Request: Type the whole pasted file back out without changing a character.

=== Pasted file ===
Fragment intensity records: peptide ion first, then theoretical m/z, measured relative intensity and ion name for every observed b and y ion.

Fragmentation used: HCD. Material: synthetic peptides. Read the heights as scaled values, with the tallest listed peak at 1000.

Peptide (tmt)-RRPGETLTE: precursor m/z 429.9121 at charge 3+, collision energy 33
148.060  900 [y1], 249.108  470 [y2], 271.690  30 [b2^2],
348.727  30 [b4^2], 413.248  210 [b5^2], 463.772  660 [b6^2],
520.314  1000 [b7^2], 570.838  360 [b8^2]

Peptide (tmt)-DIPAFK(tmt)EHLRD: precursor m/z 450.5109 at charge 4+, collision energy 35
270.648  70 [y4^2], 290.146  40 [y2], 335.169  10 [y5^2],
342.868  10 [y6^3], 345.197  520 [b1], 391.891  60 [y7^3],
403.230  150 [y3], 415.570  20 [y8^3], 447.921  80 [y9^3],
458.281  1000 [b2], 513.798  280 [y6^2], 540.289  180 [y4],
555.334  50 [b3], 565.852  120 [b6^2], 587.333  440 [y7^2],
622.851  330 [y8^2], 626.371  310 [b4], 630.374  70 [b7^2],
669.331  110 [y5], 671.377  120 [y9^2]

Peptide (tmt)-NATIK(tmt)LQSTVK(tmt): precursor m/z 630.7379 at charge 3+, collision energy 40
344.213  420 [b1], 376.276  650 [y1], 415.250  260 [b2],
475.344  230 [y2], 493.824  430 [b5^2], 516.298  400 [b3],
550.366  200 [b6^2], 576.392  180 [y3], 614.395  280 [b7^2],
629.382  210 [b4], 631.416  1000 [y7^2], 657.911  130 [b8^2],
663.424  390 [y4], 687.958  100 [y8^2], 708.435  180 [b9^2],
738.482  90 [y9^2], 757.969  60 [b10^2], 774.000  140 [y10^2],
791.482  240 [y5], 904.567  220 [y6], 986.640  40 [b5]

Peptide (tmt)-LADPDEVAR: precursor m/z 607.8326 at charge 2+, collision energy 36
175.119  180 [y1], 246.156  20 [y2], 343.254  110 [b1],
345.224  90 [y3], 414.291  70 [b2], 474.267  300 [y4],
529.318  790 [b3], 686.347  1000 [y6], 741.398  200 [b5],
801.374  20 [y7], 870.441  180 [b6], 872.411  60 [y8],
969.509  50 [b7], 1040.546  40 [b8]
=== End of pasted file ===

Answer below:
Fragment intensity records: peptide ion first, then theoretical m/z, measured relative intensity and ion name for every observed b and y ion.

Fragmentation used: HCD. Material: synthetic peptides. Read the heights as scaled values, with the tallest listed peak at 1000.

Peptide (tmt)-RRPGETLTE: precursor m/z 429.9121 at charge 3+, collision energy 33
148.060  900 [y1], 249.108  470 [y2], 271.690  30 [b2^2],
348.727  30 [b4^2], 413.248  210 [b5^2], 463.772  660 [b6^2],
520.314  1000 [b7^2], 570.838  360 [b8^2]

Peptide (tmt)-DIPAFK(tmt)EHLRD: precursor m/z 450.5109 at charge 4+, collision energy 35
270.648  70 [y4^2], 290.146  40 [y2], 335.169  10 [y5^2],
342.868  10 [y6^3], 345.197  520 [b1], 391.891  60 [y7^3],
403.230  150 [y3], 415.570  20 [y8^3], 447.921  80 [y9^3],
458.281  1000 [b2], 513.798  280 [y6^2], 540.289  180 [y4],
555.334  50 [b3], 565.852  120 [b6^2], 587.333  440 [y7^2],
622.851  330 [y8^2], 626.371  310 [b4], 630.374  70 [b7^2],
669.331  110 [y5], 671.377  120 [y9^2]

Peptide (tmt)-NATIK(tmt)LQSTVK(tmt): precursor m/z 630.7379 at charge 3+, collision energy 40
344.213  420 [b1], 376.276  650 [y1], 415.250  260 [b2],
475.344  230 [y2], 493.824  430 [b5^2], 516.298  400 [b3],
550.366  200 [b6^2], 576.392  180 [y3], 614.395  280 [b7^2],
629.382  210 [b4], 631.416  1000 [y7^2], 657.911  130 [b8^2],
663.424  390 [y4], 687.958  100 [y8^2], 708.435  180 [b9^2],
738.482  90 [y9^2], 757.969  60 [b10^2], 774.000  140 [y10^2],
791.482  240 [y5], 904.567  220 [y6], 986.640  40 [b5]

Peptide (tmt)-LADPDEVAR: precursor m/z 607.8326 at charge 2+, collision energy 36
175.119  180 [y1], 246.156  20 [y2], 343.254  110 [b1],
345.224  90 [y3], 414.291  70 [b2], 474.267  300 [y4],
529.318  790 [b3], 686.347  1000 [y6], 741.398  200 [b5],
801.374  20 [y7], 870.441  180 [b6], 872.411  60 [y8],
969.509  50 [b7], 1040.546  40 [b8]